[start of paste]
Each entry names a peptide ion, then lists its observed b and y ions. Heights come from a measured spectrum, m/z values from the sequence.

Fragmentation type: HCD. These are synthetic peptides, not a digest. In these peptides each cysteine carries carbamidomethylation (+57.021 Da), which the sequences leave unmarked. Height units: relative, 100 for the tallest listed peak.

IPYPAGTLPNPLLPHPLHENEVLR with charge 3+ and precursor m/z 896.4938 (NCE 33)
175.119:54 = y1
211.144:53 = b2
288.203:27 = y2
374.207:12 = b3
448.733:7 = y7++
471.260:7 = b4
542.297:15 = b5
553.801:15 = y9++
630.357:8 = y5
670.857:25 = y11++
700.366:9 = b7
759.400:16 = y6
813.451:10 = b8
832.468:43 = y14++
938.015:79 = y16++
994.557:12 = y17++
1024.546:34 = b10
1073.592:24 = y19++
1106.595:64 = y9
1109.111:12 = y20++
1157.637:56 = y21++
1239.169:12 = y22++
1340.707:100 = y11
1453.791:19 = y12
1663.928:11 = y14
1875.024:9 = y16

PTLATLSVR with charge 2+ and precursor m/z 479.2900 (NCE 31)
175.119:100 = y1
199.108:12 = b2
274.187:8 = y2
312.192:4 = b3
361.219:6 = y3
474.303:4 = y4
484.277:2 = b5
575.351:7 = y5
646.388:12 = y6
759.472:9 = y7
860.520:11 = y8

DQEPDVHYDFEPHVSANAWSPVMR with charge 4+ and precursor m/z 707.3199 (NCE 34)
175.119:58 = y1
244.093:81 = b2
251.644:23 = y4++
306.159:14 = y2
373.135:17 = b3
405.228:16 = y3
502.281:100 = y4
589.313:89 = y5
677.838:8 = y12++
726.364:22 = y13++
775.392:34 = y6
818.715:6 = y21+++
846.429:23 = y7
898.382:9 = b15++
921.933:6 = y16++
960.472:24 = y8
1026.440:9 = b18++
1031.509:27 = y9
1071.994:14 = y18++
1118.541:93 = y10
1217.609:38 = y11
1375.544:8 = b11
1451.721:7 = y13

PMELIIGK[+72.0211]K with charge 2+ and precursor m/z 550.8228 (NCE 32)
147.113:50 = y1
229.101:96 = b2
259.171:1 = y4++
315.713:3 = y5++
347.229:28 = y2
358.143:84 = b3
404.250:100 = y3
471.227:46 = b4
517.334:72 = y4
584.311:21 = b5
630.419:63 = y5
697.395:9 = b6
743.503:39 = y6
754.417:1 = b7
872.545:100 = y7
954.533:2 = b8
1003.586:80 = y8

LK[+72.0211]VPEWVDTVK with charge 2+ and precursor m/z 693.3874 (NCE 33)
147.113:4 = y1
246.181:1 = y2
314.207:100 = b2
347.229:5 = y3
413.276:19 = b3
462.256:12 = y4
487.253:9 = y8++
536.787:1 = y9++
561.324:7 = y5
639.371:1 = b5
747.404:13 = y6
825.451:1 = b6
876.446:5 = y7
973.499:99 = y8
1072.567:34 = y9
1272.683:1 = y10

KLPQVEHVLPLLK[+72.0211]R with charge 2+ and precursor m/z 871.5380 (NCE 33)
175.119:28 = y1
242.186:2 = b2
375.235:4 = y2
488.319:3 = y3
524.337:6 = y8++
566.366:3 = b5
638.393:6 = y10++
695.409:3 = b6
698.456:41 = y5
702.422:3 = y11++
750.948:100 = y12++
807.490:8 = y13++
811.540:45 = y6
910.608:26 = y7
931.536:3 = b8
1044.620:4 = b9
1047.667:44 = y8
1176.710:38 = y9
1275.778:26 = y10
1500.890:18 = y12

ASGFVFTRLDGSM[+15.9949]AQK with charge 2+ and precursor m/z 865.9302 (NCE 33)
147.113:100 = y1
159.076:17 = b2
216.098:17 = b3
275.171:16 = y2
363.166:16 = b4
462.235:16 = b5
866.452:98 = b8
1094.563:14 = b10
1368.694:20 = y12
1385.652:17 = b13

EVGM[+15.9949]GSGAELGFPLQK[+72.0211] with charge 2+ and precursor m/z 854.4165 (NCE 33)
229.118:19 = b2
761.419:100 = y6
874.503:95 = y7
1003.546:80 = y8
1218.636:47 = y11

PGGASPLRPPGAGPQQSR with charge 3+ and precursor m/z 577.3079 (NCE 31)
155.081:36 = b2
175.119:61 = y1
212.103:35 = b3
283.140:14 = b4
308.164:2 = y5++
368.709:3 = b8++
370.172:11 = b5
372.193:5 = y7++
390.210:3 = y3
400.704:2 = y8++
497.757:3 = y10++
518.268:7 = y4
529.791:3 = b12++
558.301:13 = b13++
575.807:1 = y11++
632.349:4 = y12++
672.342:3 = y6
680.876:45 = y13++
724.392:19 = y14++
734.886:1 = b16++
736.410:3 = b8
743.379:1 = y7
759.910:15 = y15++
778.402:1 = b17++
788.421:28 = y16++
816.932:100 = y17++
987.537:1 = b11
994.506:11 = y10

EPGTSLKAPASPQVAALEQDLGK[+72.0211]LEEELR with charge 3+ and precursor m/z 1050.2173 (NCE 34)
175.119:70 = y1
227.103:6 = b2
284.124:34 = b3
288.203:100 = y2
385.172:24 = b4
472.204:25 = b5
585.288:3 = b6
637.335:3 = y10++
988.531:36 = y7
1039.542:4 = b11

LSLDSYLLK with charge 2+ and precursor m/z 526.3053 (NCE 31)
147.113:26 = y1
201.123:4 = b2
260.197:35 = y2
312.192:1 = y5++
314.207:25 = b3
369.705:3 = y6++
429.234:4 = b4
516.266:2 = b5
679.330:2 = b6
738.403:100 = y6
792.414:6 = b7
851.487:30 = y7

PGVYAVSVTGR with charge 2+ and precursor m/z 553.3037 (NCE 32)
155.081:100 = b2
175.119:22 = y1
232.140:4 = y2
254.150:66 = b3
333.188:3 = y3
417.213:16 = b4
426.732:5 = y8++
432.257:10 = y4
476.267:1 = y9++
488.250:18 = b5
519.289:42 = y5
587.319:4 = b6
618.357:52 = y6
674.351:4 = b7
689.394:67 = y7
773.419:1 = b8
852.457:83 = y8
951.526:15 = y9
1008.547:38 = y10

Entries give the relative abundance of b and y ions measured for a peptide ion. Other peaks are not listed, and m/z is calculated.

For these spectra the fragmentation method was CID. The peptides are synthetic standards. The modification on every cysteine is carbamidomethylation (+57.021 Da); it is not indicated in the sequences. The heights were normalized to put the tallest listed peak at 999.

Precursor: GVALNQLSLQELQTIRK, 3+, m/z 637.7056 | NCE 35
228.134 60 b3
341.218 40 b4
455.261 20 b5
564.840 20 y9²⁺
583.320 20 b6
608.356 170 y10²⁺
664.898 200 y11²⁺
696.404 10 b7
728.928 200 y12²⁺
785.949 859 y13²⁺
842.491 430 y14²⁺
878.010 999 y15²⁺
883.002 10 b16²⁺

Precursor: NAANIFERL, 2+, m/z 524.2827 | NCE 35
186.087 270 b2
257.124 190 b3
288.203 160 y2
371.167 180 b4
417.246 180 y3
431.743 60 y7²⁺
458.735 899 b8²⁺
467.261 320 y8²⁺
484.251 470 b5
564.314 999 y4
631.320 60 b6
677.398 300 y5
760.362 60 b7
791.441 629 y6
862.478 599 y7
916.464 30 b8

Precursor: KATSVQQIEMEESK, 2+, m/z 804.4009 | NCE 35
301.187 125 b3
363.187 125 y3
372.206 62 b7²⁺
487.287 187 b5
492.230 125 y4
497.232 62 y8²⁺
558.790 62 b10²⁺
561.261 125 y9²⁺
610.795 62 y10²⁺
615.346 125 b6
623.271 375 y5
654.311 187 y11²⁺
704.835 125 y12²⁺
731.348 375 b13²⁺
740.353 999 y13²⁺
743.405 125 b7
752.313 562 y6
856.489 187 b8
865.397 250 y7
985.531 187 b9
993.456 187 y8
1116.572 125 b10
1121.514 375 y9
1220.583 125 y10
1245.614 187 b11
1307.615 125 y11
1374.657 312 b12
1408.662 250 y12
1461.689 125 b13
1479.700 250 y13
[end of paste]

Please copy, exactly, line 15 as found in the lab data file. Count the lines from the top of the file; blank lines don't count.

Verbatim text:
759.400:16 = y6